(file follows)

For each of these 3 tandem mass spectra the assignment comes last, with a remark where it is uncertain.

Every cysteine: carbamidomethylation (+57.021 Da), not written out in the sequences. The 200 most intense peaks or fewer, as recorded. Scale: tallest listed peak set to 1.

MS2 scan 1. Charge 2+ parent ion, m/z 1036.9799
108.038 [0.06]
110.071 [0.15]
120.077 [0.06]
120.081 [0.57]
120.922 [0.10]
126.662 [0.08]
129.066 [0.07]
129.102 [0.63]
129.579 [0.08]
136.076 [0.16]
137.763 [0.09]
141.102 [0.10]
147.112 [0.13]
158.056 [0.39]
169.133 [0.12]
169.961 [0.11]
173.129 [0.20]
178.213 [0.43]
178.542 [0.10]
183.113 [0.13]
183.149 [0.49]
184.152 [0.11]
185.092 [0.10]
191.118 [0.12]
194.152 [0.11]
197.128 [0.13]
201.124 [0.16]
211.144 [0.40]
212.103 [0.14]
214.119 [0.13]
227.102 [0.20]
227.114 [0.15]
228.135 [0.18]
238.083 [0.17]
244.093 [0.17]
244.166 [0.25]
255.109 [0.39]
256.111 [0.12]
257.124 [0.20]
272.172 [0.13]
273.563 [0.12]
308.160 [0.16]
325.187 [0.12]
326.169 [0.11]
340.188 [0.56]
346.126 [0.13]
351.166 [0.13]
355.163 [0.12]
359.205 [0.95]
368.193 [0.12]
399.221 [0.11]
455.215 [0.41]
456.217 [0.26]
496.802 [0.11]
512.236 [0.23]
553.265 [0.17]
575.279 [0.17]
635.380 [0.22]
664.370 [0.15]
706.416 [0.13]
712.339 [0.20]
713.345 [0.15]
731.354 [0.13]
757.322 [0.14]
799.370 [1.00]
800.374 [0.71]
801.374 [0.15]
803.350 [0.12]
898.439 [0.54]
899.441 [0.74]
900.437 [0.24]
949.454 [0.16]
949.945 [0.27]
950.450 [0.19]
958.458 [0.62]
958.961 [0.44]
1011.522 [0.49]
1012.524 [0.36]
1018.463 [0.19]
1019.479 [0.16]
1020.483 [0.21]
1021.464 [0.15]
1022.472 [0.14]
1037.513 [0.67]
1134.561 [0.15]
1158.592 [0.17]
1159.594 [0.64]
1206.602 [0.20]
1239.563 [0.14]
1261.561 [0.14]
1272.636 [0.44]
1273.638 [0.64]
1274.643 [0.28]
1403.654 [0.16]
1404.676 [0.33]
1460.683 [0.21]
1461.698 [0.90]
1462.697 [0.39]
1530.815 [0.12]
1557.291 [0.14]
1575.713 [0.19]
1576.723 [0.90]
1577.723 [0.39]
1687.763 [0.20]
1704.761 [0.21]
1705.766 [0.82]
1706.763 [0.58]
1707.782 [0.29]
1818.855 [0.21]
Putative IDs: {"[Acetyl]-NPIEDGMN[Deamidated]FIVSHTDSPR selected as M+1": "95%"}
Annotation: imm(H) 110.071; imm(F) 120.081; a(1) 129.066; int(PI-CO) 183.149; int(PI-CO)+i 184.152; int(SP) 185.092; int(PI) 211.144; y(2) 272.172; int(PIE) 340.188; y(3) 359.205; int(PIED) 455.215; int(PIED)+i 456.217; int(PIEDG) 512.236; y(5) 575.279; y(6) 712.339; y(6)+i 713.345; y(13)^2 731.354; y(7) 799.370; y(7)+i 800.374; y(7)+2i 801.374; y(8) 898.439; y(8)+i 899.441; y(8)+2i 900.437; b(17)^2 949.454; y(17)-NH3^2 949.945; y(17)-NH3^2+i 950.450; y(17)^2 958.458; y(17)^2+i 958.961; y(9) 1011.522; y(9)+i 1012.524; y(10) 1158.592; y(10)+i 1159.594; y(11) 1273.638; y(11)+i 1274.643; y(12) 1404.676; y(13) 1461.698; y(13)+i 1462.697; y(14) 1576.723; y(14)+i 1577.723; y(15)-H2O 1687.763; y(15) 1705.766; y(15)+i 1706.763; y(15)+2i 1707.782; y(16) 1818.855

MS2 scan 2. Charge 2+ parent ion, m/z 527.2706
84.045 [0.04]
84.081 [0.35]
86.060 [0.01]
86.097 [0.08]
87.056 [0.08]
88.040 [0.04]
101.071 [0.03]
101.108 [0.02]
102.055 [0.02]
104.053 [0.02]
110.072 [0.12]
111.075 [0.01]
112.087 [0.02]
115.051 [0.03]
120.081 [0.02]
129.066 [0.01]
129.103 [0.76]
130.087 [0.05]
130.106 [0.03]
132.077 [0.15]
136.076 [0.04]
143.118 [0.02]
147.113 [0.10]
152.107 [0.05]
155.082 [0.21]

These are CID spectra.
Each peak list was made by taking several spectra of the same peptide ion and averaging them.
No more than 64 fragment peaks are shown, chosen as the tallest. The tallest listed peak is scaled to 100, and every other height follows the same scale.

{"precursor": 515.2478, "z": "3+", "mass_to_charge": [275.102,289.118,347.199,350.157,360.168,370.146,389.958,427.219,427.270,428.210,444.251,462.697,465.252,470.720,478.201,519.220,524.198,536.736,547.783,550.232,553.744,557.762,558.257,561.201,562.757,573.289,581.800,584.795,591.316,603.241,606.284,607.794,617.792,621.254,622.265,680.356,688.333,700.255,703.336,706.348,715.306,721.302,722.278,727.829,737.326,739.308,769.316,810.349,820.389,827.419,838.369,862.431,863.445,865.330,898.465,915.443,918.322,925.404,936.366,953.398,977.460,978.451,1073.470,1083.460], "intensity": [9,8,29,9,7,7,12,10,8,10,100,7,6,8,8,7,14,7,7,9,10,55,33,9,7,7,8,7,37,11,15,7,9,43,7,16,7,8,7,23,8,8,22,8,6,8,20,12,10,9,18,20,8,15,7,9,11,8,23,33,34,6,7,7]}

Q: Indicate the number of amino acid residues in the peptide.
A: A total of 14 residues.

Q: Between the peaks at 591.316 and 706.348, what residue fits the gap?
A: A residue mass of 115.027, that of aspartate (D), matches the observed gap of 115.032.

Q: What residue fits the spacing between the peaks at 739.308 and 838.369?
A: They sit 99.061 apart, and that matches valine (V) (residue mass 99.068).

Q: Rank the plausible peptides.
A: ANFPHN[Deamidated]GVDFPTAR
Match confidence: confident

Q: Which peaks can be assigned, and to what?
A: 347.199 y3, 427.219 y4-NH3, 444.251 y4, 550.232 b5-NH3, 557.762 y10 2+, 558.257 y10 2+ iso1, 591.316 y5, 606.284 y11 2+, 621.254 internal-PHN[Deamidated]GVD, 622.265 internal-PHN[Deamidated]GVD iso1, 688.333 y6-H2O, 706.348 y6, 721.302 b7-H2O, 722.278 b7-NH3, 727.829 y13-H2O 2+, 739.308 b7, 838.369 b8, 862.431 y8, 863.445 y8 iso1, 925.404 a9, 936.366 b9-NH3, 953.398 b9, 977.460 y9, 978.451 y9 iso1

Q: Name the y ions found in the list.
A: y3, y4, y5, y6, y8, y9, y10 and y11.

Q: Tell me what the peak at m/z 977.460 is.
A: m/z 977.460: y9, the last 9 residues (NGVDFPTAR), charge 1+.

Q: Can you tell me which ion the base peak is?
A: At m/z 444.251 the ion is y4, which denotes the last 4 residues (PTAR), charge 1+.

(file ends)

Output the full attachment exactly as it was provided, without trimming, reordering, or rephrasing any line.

For each of these 3 tandem mass spectra the assignment comes last, with a remark where it is uncertain.

Every cysteine: carbamidomethylation (+57.021 Da), not written out in the sequences. The 200 most intense peaks or fewer, as recorded. Scale: tallest listed peak set to 1.

MS2 scan 1. Charge 2+ parent ion, m/z 1036.9799
108.038 [0.06]
110.071 [0.15]
120.077 [0.06]
120.081 [0.57]
120.922 [0.10]
126.662 [0.08]
129.066 [0.07]
129.102 [0.63]
129.579 [0.08]
136.076 [0.16]
137.763 [0.09]
141.102 [0.10]
147.112 [0.13]
158.056 [0.39]
169.133 [0.12]
169.961 [0.11]
173.129 [0.20]
178.213 [0.43]
178.542 [0.10]
183.113 [0.13]
183.149 [0.49]
184.152 [0.11]
185.092 [0.10]
191.118 [0.12]
194.152 [0.11]
197.128 [0.13]
201.124 [0.16]
211.144 [0.40]
212.103 [0.14]
214.119 [0.13]
227.102 [0.20]
227.114 [0.15]
228.135 [0.18]
238.083 [0.17]
244.093 [0.17]
244.166 [0.25]
255.109 [0.39]
256.111 [0.12]
257.124 [0.20]
272.172 [0.13]
273.563 [0.12]
308.160 [0.16]
325.187 [0.12]
326.169 [0.11]
340.188 [0.56]
346.126 [0.13]
351.166 [0.13]
355.163 [0.12]
359.205 [0.95]
368.193 [0.12]
399.221 [0.11]
455.215 [0.41]
456.217 [0.26]
496.802 [0.11]
512.236 [0.23]
553.265 [0.17]
575.279 [0.17]
635.380 [0.22]
664.370 [0.15]
706.416 [0.13]
712.339 [0.20]
713.345 [0.15]
731.354 [0.13]
757.322 [0.14]
799.370 [1.00]
800.374 [0.71]
801.374 [0.15]
803.350 [0.12]
898.439 [0.54]
899.441 [0.74]
900.437 [0.24]
949.454 [0.16]
949.945 [0.27]
950.450 [0.19]
958.458 [0.62]
958.961 [0.44]
1011.522 [0.49]
1012.524 [0.36]
1018.463 [0.19]
1019.479 [0.16]
1020.483 [0.21]
1021.464 [0.15]
1022.472 [0.14]
1037.513 [0.67]
1134.561 [0.15]
1158.592 [0.17]
1159.594 [0.64]
1206.602 [0.20]
1239.563 [0.14]
1261.561 [0.14]
1272.636 [0.44]
1273.638 [0.64]
1274.643 [0.28]
1403.654 [0.16]
1404.676 [0.33]
1460.683 [0.21]
1461.698 [0.90]
1462.697 [0.39]
1530.815 [0.12]
1557.291 [0.14]
1575.713 [0.19]
1576.723 [0.90]
1577.723 [0.39]
1687.763 [0.20]
1704.761 [0.21]
1705.766 [0.82]
1706.763 [0.58]
1707.782 [0.29]
1818.855 [0.21]
Putative IDs: {"[Acetyl]-NPIEDGMN[Deamidated]FIVSHTDSPR selected as M+1": "95%"}
Annotation: imm(H) 110.071; imm(F) 120.081; a(1) 129.066; int(PI-CO) 183.149; int(PI-CO)+i 184.152; int(SP) 185.092; int(PI) 211.144; y(2) 272.172; int(PIE) 340.188; y(3) 359.205; int(PIED) 455.215; int(PIED)+i 456.217; int(PIEDG) 512.236; y(5) 575.279; y(6) 712.339; y(6)+i 713.345; y(13)^2 731.354; y(7) 799.370; y(7)+i 800.374; y(7)+2i 801.374; y(8) 898.439; y(8)+i 899.441; y(8)+2i 900.437; b(17)^2 949.454; y(17)-NH3^2 949.945; y(17)-NH3^2+i 950.450; y(17)^2 958.458; y(17)^2+i 958.961; y(9) 1011.522; y(9)+i 1012.524; y(10) 1158.592; y(10)+i 1159.594; y(11) 1273.638; y(11)+i 1274.643; y(12) 1404.676; y(13) 1461.698; y(13)+i 1462.697; y(14) 1576.723; y(14)+i 1577.723; y(15)-H2O 1687.763; y(15) 1705.766; y(15)+i 1706.763; y(15)+2i 1707.782; y(16) 1818.855

MS2 scan 2. Charge 2+ parent ion, m/z 527.2706
84.045 [0.04]
84.081 [0.35]
86.060 [0.01]
86.097 [0.08]
87.056 [0.08]
88.040 [0.04]
101.071 [0.03]
101.108 [0.02]
102.055 [0.02]
104.053 [0.02]
110.072 [0.12]
111.075 [0.01]
112.087 [0.02]
115.051 [0.03]
120.081 [0.02]
129.066 [0.01]
129.103 [0.76]
130.087 [0.05]
130.106 [0.03]
132.077 [0.15]
136.076 [0.04]
143.118 [0.02]
147.113 [0.10]
152.107 [0.05]
155.082 [0.21]

These are CID spectra.
Each peak list was made by taking several spectra of the same peptide ion and averaging them.
No more than 64 fragment peaks are shown, chosen as the tallest. The tallest listed peak is scaled to 100, and every other height follows the same scale.

{"precursor": 515.2478, "z": "3+", "mass_to_charge": [275.102,289.118,347.199,350.157,360.168,370.146,389.958,427.219,427.270,428.210,444.251,462.697,465.252,470.720,478.201,519.220,524.198,536.736,547.783,550.232,553.744,557.762,558.257,561.201,562.757,573.289,581.800,584.795,591.316,603.241,606.284,607.794,617.792,621.254,622.265,680.356,688.333,700.255,703.336,706.348,715.306,721.302,722.278,727.829,737.326,739.308,769.316,810.349,820.389,827.419,838.369,862.431,863.445,865.330,898.465,915.443,918.322,925.404,936.366,953.398,977.460,978.451,1073.470,1083.460], "intensity": [9,8,29,9,7,7,12,10,8,10,100,7,6,8,8,7,14,7,7,9,10,55,33,9,7,7,8,7,37,11,15,7,9,43,7,16,7,8,7,23,8,8,22,8,6,8,20,12,10,9,18,20,8,15,7,9,11,8,23,33,34,6,7,7]}

Q: Indicate the number of amino acid residues in the peptide.
A: A total of 14 residues.

Q: Between the peaks at 591.316 and 706.348, what residue fits the gap?
A: A residue mass of 115.027, that of aspartate (D), matches the observed gap of 115.032.

Q: What residue fits the spacing between the peaks at 739.308 and 838.369?
A: They sit 99.061 apart, and that matches valine (V) (residue mass 99.068).

Q: Rank the plausible peptides.
A: ANFPHN[Deamidated]GVDFPTAR
Match confidence: confident

Q: Which peaks can be assigned, and to what?
A: 347.199 y3, 427.219 y4-NH3, 444.251 y4, 550.232 b5-NH3, 557.762 y10 2+, 558.257 y10 2+ iso1, 591.316 y5, 606.284 y11 2+, 621.254 internal-PHN[Deamidated]GVD, 622.265 internal-PHN[Deamidated]GVD iso1, 688.333 y6-H2O, 706.348 y6, 721.302 b7-H2O, 722.278 b7-NH3, 727.829 y13-H2O 2+, 739.308 b7, 838.369 b8, 862.431 y8, 863.445 y8 iso1, 925.404 a9, 936.366 b9-NH3, 953.398 b9, 977.460 y9, 978.451 y9 iso1

Q: Name the y ions found in the list.
A: y3, y4, y5, y6, y8, y9, y10 and y11.

Q: Tell me what the peak at m/z 977.460 is.
A: m/z 977.460: y9, the last 9 residues (NGVDFPTAR), charge 1+.

Q: Can you tell me which ion the base peak is?
A: At m/z 444.251 the ion is y4, which denotes the last 4 residues (PTAR), charge 1+.